Populations at Risk Across the Life-span: Case Studies
Sexually Transmitted Disease Testing Misconceptions Threaten the Validity of Self-Reported Testing History
Article first published online: 22 NOV 2012
© 2012 Wiley Periodicals, Inc.
Public Health Nursing
Volume 30, Issue 2, pages 117–127, March/April 2013
How to Cite
Royer, H. R., Falk, E. C. and Heidrich, S. M. (2013), Sexually Transmitted Disease Testing Misconceptions Threaten the Validity of Self-Reported Testing History. Public Health Nursing, 30: 117–127. doi: 10.1111/phn.12013
- Issue published online: 4 MAR 2013
- Article first published online: 22 NOV 2012
- Manuscript Accepted: 9 OCT 2012
- Manuscript Revised: 3 OCT 2012
- Manuscript Received: 26 JUL 2012
- sexually transmitted diseases;
- women's health
Sexually transmitted disease (STD) testing is fundamental to STD prevention and control. We sought to comprehensively examine young women's beliefs about the STD testing process.
Design and Sample
Descriptive, cross-sectional, survey investigation. Women aged 18–24 (n = 302) drawn from four women's health clinics and one university classroom.
Participants completed the RoTEST, which measures five domains of women's STD testing beliefs and a demographic survey.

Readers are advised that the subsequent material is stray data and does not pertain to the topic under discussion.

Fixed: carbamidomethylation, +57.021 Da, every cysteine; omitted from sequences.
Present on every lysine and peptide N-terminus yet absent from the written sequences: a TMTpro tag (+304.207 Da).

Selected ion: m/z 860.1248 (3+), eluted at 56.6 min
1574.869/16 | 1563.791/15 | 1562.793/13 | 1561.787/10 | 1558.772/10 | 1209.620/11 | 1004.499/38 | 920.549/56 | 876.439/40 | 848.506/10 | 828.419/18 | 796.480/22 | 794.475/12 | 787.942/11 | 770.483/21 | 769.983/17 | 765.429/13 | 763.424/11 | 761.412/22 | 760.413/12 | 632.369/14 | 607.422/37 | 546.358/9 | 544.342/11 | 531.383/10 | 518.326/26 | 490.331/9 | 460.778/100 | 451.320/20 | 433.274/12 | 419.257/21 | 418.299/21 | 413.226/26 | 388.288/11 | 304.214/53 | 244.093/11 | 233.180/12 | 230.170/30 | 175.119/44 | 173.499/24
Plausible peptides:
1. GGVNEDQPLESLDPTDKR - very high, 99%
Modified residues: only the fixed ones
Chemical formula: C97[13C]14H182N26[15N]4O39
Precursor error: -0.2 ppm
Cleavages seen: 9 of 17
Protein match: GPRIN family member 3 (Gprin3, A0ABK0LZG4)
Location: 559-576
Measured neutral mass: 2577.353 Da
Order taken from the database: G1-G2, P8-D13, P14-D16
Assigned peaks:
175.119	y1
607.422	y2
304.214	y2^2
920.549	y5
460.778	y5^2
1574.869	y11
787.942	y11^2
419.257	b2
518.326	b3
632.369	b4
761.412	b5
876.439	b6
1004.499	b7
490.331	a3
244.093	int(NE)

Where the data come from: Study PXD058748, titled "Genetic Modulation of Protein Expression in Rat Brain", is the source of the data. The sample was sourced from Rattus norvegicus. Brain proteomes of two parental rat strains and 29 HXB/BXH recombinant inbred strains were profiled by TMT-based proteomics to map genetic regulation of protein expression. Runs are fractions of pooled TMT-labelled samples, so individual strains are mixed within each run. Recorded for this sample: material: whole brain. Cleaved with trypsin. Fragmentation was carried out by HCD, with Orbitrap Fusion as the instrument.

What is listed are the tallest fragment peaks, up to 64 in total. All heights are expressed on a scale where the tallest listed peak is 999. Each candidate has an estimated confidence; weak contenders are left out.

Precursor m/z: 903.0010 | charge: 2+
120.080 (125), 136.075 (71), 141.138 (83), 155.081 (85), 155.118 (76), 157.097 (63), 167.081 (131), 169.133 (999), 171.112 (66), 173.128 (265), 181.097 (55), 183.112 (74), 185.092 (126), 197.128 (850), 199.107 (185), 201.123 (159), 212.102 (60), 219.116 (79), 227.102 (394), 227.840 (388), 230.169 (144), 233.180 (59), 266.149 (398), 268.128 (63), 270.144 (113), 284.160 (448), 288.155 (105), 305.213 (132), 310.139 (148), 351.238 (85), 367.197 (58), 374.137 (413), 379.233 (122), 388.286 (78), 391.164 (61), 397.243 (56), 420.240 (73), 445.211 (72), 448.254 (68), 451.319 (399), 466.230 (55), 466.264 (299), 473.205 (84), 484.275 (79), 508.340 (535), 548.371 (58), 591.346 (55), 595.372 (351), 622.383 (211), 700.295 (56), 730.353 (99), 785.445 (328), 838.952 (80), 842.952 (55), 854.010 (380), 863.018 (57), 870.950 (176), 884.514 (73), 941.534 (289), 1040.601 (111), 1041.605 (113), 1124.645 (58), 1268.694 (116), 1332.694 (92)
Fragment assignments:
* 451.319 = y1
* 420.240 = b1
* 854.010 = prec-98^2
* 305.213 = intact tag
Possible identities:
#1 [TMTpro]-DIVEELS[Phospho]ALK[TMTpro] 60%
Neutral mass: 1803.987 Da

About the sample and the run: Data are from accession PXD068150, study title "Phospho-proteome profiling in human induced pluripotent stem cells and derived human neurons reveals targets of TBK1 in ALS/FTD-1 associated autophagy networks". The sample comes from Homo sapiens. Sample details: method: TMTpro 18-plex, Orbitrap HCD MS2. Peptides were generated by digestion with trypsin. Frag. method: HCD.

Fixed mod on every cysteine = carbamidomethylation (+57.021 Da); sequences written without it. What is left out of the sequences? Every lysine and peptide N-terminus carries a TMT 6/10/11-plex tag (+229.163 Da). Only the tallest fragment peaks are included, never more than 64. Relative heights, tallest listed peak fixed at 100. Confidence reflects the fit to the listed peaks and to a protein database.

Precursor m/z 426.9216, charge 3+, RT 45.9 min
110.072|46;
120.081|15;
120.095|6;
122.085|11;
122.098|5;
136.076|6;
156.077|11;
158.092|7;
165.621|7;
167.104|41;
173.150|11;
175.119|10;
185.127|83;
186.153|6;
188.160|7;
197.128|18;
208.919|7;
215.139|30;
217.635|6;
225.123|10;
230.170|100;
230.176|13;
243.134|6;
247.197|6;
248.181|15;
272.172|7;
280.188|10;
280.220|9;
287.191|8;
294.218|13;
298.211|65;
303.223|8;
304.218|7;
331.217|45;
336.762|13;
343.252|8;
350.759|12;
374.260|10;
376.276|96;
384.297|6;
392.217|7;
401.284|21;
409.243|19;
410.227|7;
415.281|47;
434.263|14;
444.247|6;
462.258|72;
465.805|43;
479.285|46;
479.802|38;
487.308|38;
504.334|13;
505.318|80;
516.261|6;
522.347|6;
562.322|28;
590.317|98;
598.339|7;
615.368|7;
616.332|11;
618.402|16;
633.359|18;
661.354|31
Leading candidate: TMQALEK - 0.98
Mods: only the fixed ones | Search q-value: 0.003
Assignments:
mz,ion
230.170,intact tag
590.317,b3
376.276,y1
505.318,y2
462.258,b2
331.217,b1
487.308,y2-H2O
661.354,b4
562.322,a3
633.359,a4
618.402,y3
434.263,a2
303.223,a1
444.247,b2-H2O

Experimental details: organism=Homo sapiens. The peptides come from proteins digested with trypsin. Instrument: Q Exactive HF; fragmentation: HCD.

Many women believed they would be screened for all STDs when they receive STD testing (40%) and that visual inspection by a provider was a valid method of STD screening for gonorrhea (35%), chlamydia (32%) and HSV (77%). More than a quarter believed that a Pap test screens for gonorrhea (23%) and chlamydia (26%). Twenty-one percent reported that discussing STD testing with a provider is difficult and most reported feeling more comfortable seeking STD testing from an STD specialist rather than a family doctor (79%).
Young women have numerous misconceptions about the STD testing process that may interfere with the validity of their self-reported STD testing history and subsequently undermine public health efforts to improve STD prevention and control. Innovative approaches to educating women about the testing process are needed.